Thomas More

Anthony Munday, William Shakespeare and others
RSC at the People's Theatre, Newcastle

NIgel Cooke as Thomas More. Photo by Hugo Glendinning

I'm tempted to borrow the football cliché and describe Thomas More as a play of two halves, for really there are two plays here: the first half shows us More's rise to prominence by calming down an anti-foreigner riot in London and the second his fall from grace for refusing to sign what is referred to simply as "articles" required by the King. Unlike in A Man for All Seasons, which covers much the same ground, we are not told what the "articles" are, nor is there any mention of the King's divorce or the break with Rome. More simply says that he cannot in all conscience sign them and the only real indication of a religious angle is the concurrent refusal of John Fisher, Bishop of Rochester.

There are, we are told, five writers and it shows, not only in the two separate stories but also in the varied collection of themes, sub-plots and characters which come and go, and in the variety of writing styles. There is even a "play within the play" - The Marriage of Wit and Wisdom - which, while it might show us a little about More's character, does not really add anything to the play (especially since it is cut short): one is tempted to wonder if it was put in to amuse the groundlings, in much the same way as Shakespeare (more successfully and with more reason) introduces the Porter in Macbeth.

This kind of collaboration between writers was not unusual and many examples have come down to us: Beaumont and Fletcher, for example, and Middelton and Rowley whose A New Way to Please You is part of the RSC's Gunpowder season.

The two halves are thematically linked, in that they treat of More's conscience, compassion, common sense and good judgement, but they don't really hold together terribly well dramatically. The first half seems to me to be particularly "bitty": it opens with the growing anger of the people of London at the arrogance of the "aliens" (Lombards and French in particular); then there's a scene showing us More, in his role as a Sheriff of London, in court, showing up Suresby, a Justice; then it's back to the people of London who begin to riot and More is called in a by coterie of noblemen to defuse the situation which, in a scene we know to be written by Shakespeare, he does very effectively. More's speech to the rioters is pure Shakespeare!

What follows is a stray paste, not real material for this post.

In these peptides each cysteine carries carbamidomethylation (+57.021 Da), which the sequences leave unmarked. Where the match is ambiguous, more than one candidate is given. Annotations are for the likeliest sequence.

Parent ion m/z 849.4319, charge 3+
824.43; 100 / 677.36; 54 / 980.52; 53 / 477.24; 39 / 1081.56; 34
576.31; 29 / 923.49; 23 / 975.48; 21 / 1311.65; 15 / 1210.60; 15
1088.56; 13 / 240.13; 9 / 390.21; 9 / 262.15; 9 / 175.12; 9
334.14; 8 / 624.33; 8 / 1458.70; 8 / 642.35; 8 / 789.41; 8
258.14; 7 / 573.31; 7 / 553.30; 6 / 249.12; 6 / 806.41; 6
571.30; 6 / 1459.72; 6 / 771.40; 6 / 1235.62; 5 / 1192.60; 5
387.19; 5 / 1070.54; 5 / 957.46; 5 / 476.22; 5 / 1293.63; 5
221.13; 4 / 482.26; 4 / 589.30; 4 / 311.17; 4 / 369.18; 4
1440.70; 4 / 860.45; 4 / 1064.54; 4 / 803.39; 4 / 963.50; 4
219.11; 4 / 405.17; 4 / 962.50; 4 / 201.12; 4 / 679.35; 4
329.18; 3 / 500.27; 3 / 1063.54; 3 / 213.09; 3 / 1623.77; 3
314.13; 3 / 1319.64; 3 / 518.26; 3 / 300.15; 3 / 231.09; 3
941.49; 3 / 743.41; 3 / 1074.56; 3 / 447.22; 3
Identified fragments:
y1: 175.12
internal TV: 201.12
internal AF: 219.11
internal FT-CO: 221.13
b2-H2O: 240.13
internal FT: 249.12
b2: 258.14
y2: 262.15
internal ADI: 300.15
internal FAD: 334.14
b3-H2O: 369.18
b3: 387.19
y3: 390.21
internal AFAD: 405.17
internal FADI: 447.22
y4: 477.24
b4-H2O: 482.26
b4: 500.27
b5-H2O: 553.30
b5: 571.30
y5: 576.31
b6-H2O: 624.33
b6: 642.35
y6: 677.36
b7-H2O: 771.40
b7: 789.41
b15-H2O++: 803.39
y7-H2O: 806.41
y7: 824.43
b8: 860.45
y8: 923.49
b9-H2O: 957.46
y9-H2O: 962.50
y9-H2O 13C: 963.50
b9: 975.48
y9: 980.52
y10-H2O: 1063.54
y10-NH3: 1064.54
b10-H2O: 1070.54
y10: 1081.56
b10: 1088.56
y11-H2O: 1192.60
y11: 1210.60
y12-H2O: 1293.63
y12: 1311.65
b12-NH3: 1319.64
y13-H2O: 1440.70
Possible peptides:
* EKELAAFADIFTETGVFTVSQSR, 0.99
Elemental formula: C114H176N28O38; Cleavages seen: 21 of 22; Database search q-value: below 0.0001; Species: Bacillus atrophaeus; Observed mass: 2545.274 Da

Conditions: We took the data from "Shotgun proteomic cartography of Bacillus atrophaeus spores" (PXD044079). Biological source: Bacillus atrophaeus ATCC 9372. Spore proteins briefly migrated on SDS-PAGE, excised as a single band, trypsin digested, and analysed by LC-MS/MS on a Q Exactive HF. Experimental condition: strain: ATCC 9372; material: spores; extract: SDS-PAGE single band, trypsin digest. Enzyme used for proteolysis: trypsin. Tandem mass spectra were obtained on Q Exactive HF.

But laying aside considerations of the quality of the play, what does director Robert Delamere and his cast make of it?

The ensemble playing is tremendous and Nigel Cooke gives us a most attractive Thomas More, a man of charm and wit as well as his other qualities, a man, indeed, very different to the More of Bolt's play. But More is the only really fully realised character: the others are quite shallow and it is only thanks to the work (and energy!) of an excellent cast that they come alive to the extent they do.

The only scene which really stirs the emotions is the one in which More makes his farewells to his family immediately prior to his execution. This was ensemble playing of the highest order and brought a lump to the throat.

The staging is simple - if one can use that word with a cast of 22 - using just chairs and tables. The latter, in fact, see service in a number of guises, from simple tables to (most effectively) the scaffold at the end.

It is not, it has to be said, a play which will live long in the memory. It doesn't reach the standard of even the less successful of Shakespeare's work, but the quality of the performances and the production values do not disappoint. If for no other reason, it was worth doing because it shows just how far ahead of the majority of his contemporaries Shakespeare was!

Steve Orme reviewed this production at the Swan Theatre, Stratford

Philip Fisher also reviewed it on its transfer to London's Trafalgar Studios

Reviewer: Peter Lathan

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